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Will I be taxed if I don't withdraw EPF amount after retirement?

There is no tax on EPF balance till the date of retirement. However, according to a recent ruling, any interest credited to EPF account after retirement is taxable.

ET CONTRIBUTORS|
Nov 19, 2018, 09.40 AM IST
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If you keep the money in the EPF after retirement, you will need to disclose the interest in your income tax return and pay tax accordingly.
I have accumulated a large amount in my EPF account. I will be retiring in a few months but do not want to withdraw this sum. Can one keep the sum in the EPF after retirement? Will there be some tax implication if one does that?

Amit Maheshwari, Partner, Ashok Maheshwary and Associates replies: Yes, you can keep the money in the EPF account after retirement, but the account becomes inoperative—no interest is paid on the accumulated sum—after the person turns 58, or three years after he retires. There is no tax on the EPF balance till the date of retirement. However, according to a recent ruling, any interest credited to the EPF account after retirement is taxable under the head ‘income from other sources’. So, if you keep the money in the EPF after retirement, you will need to disclose the interest in your income tax return and pay tax accordingly.

What is the tax liability on the gratuity received at retirement?

Ashok Shah, Partner, N.A. Shah Associates replies: The Income Tax Act allows some exemptions on gratuity received on retirement or on termination of employment. The gratuity received by government servants is fully exempt from tax. If gratuity is received from a private organisation, the lower of the following amount is exempt: 15 days salary for each completed year of service, or Rs 20 lakh, where employer is covered by the Payment of Gratuity Act, and Rs 10 lakh if the employer is not covered by the Act. Salary includes basic and dearness allowance. Where Payment of Gratuity Act is applicable, the salary is computed on the basis of the last salary drawn, and where the Act is not applicable, it is computed on the basis of average salary for the last 10 months in service.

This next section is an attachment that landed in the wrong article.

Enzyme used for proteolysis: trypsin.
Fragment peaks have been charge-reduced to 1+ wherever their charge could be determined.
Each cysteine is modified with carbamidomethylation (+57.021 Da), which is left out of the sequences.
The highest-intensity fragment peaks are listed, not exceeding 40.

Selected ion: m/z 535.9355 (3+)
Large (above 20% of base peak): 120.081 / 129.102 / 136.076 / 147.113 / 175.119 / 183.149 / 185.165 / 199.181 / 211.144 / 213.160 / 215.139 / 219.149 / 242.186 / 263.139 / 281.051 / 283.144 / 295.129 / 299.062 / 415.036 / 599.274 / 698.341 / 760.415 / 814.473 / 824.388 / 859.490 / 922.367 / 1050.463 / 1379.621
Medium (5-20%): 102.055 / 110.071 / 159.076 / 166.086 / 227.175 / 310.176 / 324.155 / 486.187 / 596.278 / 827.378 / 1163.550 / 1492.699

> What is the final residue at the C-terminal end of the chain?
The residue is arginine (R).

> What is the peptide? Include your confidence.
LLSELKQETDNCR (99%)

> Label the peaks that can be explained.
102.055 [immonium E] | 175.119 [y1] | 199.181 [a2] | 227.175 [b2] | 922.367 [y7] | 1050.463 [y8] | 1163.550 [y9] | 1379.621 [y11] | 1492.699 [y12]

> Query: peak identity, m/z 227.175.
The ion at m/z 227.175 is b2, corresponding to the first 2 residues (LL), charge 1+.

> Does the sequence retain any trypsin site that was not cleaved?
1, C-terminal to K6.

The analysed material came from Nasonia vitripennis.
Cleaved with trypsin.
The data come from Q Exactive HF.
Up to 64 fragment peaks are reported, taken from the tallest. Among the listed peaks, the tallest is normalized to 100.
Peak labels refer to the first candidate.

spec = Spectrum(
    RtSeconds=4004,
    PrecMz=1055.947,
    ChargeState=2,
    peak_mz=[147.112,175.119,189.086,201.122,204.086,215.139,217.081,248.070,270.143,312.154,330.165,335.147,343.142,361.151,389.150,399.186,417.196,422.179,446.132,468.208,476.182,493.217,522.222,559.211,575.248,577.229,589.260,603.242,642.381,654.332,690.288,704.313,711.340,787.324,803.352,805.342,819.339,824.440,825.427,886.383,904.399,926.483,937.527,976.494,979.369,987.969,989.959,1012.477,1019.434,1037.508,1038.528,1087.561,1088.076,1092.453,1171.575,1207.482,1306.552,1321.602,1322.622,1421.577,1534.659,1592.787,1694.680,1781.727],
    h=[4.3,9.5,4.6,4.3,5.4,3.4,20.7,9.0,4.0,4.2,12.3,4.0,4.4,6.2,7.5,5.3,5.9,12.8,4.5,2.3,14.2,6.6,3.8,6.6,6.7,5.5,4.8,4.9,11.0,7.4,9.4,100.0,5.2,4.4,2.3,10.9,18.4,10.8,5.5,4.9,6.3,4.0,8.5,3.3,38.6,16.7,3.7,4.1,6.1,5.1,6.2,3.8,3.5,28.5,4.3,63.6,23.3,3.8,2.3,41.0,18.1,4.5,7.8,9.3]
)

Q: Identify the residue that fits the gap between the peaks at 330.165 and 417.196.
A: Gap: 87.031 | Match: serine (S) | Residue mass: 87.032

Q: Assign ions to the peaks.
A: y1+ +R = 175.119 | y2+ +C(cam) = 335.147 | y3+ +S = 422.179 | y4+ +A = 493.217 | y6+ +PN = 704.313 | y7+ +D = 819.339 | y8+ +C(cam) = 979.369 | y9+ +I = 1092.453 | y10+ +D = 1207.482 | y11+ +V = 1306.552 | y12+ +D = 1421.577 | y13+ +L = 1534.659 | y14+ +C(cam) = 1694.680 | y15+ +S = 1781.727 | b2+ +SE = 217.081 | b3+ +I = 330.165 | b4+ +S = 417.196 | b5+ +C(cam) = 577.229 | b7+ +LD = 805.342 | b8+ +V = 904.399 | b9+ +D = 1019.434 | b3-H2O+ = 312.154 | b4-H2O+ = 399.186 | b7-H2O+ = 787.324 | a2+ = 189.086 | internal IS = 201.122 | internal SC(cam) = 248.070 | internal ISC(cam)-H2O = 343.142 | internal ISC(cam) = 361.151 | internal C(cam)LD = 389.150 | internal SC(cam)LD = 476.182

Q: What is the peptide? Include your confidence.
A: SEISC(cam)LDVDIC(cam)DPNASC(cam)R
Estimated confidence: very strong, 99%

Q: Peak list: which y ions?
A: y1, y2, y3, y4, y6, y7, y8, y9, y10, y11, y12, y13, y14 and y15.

(Disclaimer: The opinions expressed in this column are that of the writer. The facts and opinions expressed here do not reflect the views of www.economictimes.com.)

Also Read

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When does your EPF become taxable?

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Retirement planning: How to maximise returns from EPF, NPS investments

EPF Nomination Rules: Getting married makes your EPF, EPS nomination invalid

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